If you are a fan of the BBC production, Sherlock, then you may be familiar with the Mind Palace, a memorization technique.  The idea of the Mind Palace has been around since the early Greek philosophers as a concept called the Method of Loci (no, not the Norse trickster god).  It is essentially associating something you want to remember with a place or an image.  To remember multiple things you build a Memory Palace or a house with things in it that you then associate with what you want to remember.

Alex Mullen has recently surpassed Foer’s accomplishments to be the 2-time and current US Memory Champ.  He runs a non-profit that works to disseminate and encourage these types of techniques.  On his website, one of his intro videos shows you how to memorize a list of 20-words.  He does so by walking around his house and inside and associates each word with a different item, and gives a description of the image that he would picture.

I am just at the tip of the iceberg on memory training.  His initial video seemed unnecessarily complicated, but he’s the memory champ, not me.  I took the same list and told a story-kind of like my dreams go where I make a decision and am in a completely different environment, almost like a Rube Goldberg device where one seemingly unrelated thing leads to the next.  Telling the story of those words in a visual way, once I had composed the story (maybe 5 minutes), I was able to fully recall all 20 words.  Amazingly, an hour later, after unrelated work, starting the story, I was able to recall the 20 words again.

I have a lot to learn about memorization, but in a remarkably short time I was able to memorize something fairly random that I had no real reason to memorize other than for the novelty of it.

 

Iron Fist Proves Viewers are Smarter Than Critics

Iron Fist is outstanding.  Let me get that out of the way.

Before it even dropped onto Netflix, the critics claws were out and determined Iron Fist was the first failure of the Netflix/Marvel partnership.  Let’s look at the common criticisms.

Non-Asian lead.  For some reason Batman gets a pass on this as well as Arrow.  All of these characters were written by white folks and I’m sorry they didn’t want to write an Asian character as the lead, but that’s the way they were written.  There are however some outstanding Asian characters in Iron Fist, Colleen Wing, Madam Gao, for some.  You might also consider Davos or Bukido as strong Asian characters.  The real solution here is to write an Asian lead from scratch and not borrow or change other established characters.  It’s not a fair criticism for a show that does a tremendous job of honoring the origin story.  Also I hope Rosario Dawson is making some major bank, because she is fantastic!  She is the best thing ever for each story as she provides a much needed anchor to reality and some sense of normalcy.  Her struggles, fear, her unwillingness to back down, make her the real standout, and it’s really unfair to everyone else.

Slow pacing.  This one I don’t understand as I watch an elaborate shoot and punch scene.  It’s not constant action, but neither are any of the other Marvel/Netflix shows.  Maybe it’s that the producers didn’t decide to do the shaky cam fight perspective they used in the Bourne movies.  There is great character development as the layers of deception are peeled back one by one and you think “how much more messed up can these people get?”  Mysteries are not allowed to languish.  Compared to Jessica Jones, Iron Fist is non-stop action.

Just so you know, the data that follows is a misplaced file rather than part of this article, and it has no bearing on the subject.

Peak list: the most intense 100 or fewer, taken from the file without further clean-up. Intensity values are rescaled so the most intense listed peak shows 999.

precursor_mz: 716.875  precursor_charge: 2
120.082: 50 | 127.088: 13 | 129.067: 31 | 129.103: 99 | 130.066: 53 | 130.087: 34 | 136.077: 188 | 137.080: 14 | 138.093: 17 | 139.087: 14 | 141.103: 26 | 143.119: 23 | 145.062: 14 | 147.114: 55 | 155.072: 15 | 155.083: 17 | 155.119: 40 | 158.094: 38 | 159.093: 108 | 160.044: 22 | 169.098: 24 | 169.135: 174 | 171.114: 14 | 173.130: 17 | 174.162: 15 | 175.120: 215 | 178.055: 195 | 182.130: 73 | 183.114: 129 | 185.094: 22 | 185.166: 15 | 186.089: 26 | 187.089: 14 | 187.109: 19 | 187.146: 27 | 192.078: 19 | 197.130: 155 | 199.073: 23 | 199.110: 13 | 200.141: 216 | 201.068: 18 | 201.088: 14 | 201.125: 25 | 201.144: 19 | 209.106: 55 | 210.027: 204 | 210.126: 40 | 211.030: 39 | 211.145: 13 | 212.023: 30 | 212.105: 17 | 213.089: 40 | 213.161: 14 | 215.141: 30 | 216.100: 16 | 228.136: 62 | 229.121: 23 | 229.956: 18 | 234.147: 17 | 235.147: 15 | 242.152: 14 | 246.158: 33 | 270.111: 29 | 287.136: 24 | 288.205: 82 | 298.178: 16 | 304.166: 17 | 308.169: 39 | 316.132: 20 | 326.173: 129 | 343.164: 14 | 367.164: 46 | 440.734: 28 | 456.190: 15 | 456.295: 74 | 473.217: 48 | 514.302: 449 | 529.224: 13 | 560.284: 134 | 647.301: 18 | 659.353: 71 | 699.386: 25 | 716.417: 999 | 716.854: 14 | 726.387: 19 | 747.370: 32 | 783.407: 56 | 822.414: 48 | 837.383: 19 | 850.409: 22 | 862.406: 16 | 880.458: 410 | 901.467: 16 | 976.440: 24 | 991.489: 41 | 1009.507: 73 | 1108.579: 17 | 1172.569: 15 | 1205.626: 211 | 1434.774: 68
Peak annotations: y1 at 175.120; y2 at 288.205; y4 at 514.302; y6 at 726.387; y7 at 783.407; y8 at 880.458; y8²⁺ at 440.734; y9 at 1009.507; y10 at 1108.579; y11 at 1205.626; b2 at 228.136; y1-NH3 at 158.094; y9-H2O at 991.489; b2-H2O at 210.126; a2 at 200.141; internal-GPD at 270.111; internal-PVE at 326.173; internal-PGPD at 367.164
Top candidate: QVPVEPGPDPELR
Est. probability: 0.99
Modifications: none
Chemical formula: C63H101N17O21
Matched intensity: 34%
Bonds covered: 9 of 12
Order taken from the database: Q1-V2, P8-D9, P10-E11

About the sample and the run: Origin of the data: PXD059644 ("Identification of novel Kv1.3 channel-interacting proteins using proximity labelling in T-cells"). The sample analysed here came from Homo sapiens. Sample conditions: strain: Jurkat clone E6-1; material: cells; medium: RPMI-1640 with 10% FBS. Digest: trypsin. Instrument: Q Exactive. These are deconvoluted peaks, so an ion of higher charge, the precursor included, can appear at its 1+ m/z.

Fighting sucks.  Again, I’m not sure we watched the same show.  My favorite fight scene for Danny is the hatchet-wielding Triad where he kicks and punches, but also does so in a way that uses his opponents’ energy against them.  As the series develops his fighting style becomes more offensive as he struggles to control his anger and properly harness his Chi.

Danny Rand.  Finn Jones is not Batman and is not the Green Arrow, but that is what we are expecting.  Despite harsh training, he is ultimately a protector, and has the same emotional maturity of the kid left for dead in the snow.  I see where the writers are trying to go here in not trying to write the same origin story as Batman or Green Arrow.  He comes back to search for his lost childhood and is forced to slowly come to terms that he can’t really go back and reclaim it.  The Rand character is an adolescent and again despite his training is prone to outbursts, emotional swings, and I think that is what the writers and actor are trying to convey.   For me, it was not a distraction, but I see how for others it was what they picked up on to criticize.

The White Savior.  I find it hard to believe that cultural appropriation wasn’t a consideration by the writers and producers.  Luke Cage was intentionally an African-American Harlem story, culturally through and through.  Iron Fist is an Asian American movie, that links Asians from the old world to the new world.   The lead is white trained by Tibetan-style warrior monks, the music is intentionally hip-hop, but many of the supporting cast has some sort of Asian heritage.  Maybe I give the writers too much credit, but I have to believe it’s a statement about Asian culture in America.  When we think about minorities in the US, we typically think African American and Latino.  Asians in the US are at least a standout minority in the US, but are incredibly diverse within that continental and cultural designation.  Koreans, Chinese, Japanese, Indian, Indonesian, Phillipines, Vietnam, and more countries make up the racial designation of Asian in America.  And I don’t know if you noticed in the series, but the Fist is not a bad-ass on his own.  He requires a LOT of help, and royally screws up just about every time he faces an opponent, partially because he can’t always reliably access his Chi.

I believe the ultimate statement in Iron Fist is that Asians in America are not a recognized minority because of their incredible diversity, so they are overshadowed by a white lead or another minority that has a strong identity.